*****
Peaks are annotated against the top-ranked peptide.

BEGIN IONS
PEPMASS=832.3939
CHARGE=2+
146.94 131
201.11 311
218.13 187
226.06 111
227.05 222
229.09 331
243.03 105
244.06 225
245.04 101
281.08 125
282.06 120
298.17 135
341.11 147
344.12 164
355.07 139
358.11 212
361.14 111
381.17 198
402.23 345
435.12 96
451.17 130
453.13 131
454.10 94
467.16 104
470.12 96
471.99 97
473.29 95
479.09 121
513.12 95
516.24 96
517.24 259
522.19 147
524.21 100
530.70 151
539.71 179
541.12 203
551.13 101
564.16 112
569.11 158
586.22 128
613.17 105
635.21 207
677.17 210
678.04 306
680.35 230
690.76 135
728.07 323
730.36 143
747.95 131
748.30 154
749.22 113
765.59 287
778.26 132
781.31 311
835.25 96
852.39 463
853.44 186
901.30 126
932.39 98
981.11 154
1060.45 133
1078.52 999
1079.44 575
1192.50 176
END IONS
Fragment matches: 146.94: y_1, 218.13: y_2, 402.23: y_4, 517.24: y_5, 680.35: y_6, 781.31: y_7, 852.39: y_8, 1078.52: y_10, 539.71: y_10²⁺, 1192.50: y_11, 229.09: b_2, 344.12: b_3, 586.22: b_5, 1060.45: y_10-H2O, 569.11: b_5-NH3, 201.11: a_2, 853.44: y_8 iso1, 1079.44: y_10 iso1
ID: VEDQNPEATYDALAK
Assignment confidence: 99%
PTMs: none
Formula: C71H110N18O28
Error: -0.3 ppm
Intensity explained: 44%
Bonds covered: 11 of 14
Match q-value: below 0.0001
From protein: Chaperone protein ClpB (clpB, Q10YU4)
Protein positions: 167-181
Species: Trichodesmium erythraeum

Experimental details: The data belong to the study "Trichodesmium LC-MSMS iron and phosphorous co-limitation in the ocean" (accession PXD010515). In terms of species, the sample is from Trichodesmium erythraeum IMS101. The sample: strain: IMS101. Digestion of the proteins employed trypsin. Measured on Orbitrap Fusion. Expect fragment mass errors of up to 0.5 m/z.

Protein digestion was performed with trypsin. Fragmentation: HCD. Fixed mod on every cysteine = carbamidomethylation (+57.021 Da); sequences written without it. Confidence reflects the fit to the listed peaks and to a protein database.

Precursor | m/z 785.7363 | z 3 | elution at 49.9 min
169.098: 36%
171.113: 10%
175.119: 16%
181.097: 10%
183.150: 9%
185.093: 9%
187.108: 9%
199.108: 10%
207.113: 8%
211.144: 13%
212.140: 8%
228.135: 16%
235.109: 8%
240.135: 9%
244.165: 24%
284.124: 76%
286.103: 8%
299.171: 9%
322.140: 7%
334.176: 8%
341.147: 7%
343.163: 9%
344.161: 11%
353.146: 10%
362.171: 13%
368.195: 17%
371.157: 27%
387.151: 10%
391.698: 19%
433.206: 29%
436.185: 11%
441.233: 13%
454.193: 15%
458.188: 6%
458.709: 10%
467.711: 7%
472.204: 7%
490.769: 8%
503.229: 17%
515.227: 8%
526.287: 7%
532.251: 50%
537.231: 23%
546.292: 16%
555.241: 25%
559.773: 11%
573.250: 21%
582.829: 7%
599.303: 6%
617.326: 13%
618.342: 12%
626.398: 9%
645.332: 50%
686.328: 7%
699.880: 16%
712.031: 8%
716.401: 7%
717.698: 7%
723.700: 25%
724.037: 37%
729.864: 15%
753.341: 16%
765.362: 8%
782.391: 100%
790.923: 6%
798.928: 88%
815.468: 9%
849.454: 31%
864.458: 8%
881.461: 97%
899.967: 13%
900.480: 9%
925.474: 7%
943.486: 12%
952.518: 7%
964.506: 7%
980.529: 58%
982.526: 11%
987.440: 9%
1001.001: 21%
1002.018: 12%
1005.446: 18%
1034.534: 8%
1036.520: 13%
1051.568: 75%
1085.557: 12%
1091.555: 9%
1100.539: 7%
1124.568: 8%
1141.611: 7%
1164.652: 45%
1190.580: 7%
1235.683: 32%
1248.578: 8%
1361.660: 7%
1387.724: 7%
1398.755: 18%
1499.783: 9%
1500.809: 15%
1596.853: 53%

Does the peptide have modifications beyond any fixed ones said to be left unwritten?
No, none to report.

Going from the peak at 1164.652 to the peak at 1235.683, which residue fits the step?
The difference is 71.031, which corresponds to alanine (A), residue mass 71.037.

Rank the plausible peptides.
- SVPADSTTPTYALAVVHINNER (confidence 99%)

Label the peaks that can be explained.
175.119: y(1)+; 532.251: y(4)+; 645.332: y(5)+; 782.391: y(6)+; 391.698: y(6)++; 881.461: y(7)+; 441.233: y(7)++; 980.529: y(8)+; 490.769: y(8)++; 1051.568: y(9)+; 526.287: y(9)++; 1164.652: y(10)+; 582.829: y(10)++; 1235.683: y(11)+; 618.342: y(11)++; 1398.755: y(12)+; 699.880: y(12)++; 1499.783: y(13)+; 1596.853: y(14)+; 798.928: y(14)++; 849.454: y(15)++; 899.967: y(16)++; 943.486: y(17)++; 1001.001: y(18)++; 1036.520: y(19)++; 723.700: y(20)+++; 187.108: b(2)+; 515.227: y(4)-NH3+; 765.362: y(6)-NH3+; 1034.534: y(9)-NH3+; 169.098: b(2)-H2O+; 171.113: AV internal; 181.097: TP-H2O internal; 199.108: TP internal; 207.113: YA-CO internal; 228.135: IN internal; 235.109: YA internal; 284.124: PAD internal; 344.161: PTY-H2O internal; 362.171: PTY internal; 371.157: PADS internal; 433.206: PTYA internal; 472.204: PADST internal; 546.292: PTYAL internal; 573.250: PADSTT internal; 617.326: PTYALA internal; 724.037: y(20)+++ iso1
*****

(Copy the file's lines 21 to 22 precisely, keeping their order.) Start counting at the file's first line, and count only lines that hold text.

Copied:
361.14 111
381.17 198